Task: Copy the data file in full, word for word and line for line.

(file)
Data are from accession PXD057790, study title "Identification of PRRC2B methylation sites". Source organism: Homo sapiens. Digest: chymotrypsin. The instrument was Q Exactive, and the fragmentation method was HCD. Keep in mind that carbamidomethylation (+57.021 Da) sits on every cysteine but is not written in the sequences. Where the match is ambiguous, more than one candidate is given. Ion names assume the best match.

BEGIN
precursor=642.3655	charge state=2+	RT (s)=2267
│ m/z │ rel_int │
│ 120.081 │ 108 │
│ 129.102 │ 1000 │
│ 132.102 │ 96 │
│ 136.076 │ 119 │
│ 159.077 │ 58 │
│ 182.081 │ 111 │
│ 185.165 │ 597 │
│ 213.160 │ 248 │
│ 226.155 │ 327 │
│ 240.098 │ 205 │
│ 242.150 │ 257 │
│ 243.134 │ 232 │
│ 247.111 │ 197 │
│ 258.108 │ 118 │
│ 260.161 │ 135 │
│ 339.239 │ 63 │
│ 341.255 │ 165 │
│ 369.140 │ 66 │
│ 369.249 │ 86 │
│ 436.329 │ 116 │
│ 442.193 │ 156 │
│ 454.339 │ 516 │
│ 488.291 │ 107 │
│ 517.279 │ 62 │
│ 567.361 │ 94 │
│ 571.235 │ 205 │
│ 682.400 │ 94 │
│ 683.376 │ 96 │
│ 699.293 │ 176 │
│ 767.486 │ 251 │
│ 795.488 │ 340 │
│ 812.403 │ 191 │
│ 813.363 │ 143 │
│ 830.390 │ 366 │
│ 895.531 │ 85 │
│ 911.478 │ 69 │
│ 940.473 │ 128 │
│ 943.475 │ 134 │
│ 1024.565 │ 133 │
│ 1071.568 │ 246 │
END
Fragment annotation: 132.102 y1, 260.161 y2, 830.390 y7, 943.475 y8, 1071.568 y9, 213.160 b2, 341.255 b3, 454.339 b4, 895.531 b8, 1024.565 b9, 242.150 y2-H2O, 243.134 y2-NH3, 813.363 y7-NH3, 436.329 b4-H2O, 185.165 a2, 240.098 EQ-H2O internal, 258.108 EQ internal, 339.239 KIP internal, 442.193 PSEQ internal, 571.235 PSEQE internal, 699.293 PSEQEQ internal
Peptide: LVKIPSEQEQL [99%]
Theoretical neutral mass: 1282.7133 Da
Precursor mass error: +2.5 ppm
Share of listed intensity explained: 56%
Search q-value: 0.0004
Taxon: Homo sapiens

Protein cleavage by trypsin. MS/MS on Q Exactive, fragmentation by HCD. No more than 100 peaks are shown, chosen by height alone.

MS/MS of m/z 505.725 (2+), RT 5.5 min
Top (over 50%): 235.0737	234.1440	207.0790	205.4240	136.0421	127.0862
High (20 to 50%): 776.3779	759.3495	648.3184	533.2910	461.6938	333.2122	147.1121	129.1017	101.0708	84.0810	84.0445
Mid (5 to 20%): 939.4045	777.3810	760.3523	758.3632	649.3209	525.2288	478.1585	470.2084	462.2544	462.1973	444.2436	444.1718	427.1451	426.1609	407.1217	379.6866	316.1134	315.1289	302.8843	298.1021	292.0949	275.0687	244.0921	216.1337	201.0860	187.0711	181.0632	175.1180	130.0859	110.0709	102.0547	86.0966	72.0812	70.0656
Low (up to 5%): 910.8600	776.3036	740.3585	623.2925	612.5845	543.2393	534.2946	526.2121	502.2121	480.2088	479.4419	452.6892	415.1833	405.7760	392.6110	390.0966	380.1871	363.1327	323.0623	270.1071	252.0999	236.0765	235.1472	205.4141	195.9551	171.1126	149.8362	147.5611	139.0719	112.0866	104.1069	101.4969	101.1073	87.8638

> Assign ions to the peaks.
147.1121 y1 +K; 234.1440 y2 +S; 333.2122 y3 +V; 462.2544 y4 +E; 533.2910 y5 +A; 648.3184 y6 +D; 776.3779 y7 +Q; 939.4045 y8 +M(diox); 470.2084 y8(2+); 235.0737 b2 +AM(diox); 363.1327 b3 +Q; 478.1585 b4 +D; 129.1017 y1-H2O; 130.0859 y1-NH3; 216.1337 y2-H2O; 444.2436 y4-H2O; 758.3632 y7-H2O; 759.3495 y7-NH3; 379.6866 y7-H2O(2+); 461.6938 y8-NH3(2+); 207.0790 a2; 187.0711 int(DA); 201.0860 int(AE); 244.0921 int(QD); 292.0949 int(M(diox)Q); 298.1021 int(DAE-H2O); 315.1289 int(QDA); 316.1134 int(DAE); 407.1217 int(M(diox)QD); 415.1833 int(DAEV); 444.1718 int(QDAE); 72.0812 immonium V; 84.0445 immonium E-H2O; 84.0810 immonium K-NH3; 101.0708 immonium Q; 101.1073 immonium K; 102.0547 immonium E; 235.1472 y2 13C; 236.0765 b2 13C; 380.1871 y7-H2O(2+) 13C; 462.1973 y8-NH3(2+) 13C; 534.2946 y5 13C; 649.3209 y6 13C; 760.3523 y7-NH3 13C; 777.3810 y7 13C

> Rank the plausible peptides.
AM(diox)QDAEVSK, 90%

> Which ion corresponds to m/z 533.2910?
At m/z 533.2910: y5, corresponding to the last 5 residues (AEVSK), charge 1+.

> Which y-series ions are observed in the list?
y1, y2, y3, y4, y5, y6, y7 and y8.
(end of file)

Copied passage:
Data are from accession PXD057790, study title "Identification of PRRC2B methylation sites". Source organism: Homo sapiens. Digest: chymotrypsin. The instrument was Q Exactive, and the fragmentation method was HCD. Keep in mind that carbamidomethylation (+57.021 Da) sits on every cysteine but is not written in the sequences. Where the match is ambiguous, more than one candidate is given. Ion names assume the best match.

BEGIN
precursor=642.3655	charge state=2+	RT (s)=2267
│ m/z │ rel_int │
│ 120.081 │ 108 │
│ 129.102 │ 1000 │
│ 132.102 │ 96 │
│ 136.076 │ 119 │
│ 159.077 │ 58 │
│ 182.081 │ 111 │
│ 185.165 │ 597 │
│ 213.160 │ 248 │
│ 226.155 │ 327 │
│ 240.098 │ 205 │
│ 242.150 │ 257 │
│ 243.134 │ 232 │
│ 247.111 │ 197 │
│ 258.108 │ 118 │
│ 260.161 │ 135 │
│ 339.239 │ 63 │
│ 341.255 │ 165 │
│ 369.140 │ 66 │
│ 369.249 │ 86 │
│ 436.329 │ 116 │
│ 442.193 │ 156 │
│ 454.339 │ 516 │
│ 488.291 │ 107 │
│ 517.279 │ 62 │
│ 567.361 │ 94 │
│ 571.235 │ 205 │
│ 682.400 │ 94 │
│ 683.376 │ 96 │
│ 699.293 │ 176 │
│ 767.486 │ 251 │
│ 795.488 │ 340 │
│ 812.403 │ 191 │
│ 813.363 │ 143 │
│ 830.390 │ 366 │
│ 895.531 │ 85 │
│ 911.478 │ 69 │
│ 940.473 │ 128 │
│ 943.475 │ 134 │
│ 1024.565 │ 133 │
│ 1071.568 │ 246 │
END
Fragment annotation: 132.102 y1, 260.161 y2, 830.390 y7, 943.475 y8, 1071.568 y9, 213.160 b2, 341.255 b3, 454.339 b4, 895.531 b8, 1024.565 b9, 242.150 y2-H2O, 243.134 y2-NH3, 813.363 y7-NH3, 436.329 b4-H2O, 185.165 a2, 240.098 EQ-H2O internal, 258.108 EQ internal, 339.239 KIP internal, 442.193 PSEQ internal, 571.235 PSEQE internal, 699.293 PSEQEQ internal
Peptide: LVKIPSEQEQL [99%]
Theoretical neutral mass: 1282.7133 Da
Precursor mass error: +2.5 ppm
Share of listed intensity explained: 56%
Search q-value: 0.0004
Taxon: Homo sapiens

Protein cleavage by trypsin. MS/MS on Q Exactive, fragmentation by HCD. No more than 100 peaks are shown, chosen by height alone.

MS/MS of m/z 505.725 (2+), RT 5.5 min
Top (over 50%): 235.0737	234.1440	207.0790	205.4240	136.0421	127.0862
High (20 to 50%): 776.3779	759.3495	648.3184	533.2910	461.6938	333.2122	147.1121	129.1017	101.0708	84.0810	84.0445
Mid (5 to 20%): 939.4045	777.3810	760.3523	758.3632	649.3209	525.2288	478.1585	470.2084	462.2544	462.1973	444.2436	444.1718	427.1451	426.1609	407.1217	379.6866	316.1134	315.1289	302.8843	298.1021	292.0949	275.0687	244.0921	216.1337	201.0860	187.0711	181.0632	175.1180	130.0859	110.0709	102.0547	86.0966	72.0812	70.0656
Low (up to 5%): 910.8600	776.3036	740.3585	623.2925	612.5845	543.2393	534.2946	526.2121	502.2121	480.2088	479.4419	452.6892	415.1833	405.7760	392.6110	390.0966	380.1871	363.1327	323.0623	270.1071	252.0999	236.0765	235.1472	205.4141	195.9551	171.1126	149.8362	147.5611	139.0719	112.0866	104.1069	101.4969	101.1073	87.8638

> Assign ions to the peaks.
147.1121 y1 +K; 234.1440 y2 +S; 333.2122 y3 +V; 462.2544 y4 +E; 533.2910 y5 +A; 648.3184 y6 +D; 776.3779 y7 +Q; 939.4045 y8 +M(diox); 470.2084 y8(2+); 235.0737 b2 +AM(diox); 363.1327 b3 +Q; 478.1585 b4 +D; 129.1017 y1-H2O; 130.0859 y1-NH3; 216.1337 y2-H2O; 444.2436 y4-H2O; 758.3632 y7-H2O; 759.3495 y7-NH3; 379.6866 y7-H2O(2+); 461.6938 y8-NH3(2+); 207.0790 a2; 187.0711 int(DA); 201.0860 int(AE); 244.0921 int(QD); 292.0949 int(M(diox)Q); 298.1021 int(DAE-H2O); 315.1289 int(QDA); 316.1134 int(DAE); 407.1217 int(M(diox)QD); 415.1833 int(DAEV); 444.1718 int(QDAE); 72.0812 immonium V; 84.0445 immonium E-H2O; 84.0810 immonium K-NH3; 101.0708 immonium Q; 101.1073 immonium K; 102.0547 immonium E; 235.1472 y2 13C; 236.0765 b2 13C; 380.1871 y7-H2O(2+) 13C; 462.1973 y8-NH3(2+) 13C; 534.2946 y5 13C; 649.3209 y6 13C; 760.3523 y7-NH3 13C; 777.3810 y7 13C

> Rank the plausible peptides.
AM(diox)QDAEVSK, 90%

> Which ion corresponds to m/z 533.2910?
At m/z 533.2910: y5, corresponding to the last 5 residues (AEVSK), charge 1+.

> Which y-series ions are observed in the list?
y1, y2, y3, y4, y5, y6, y7 and y8.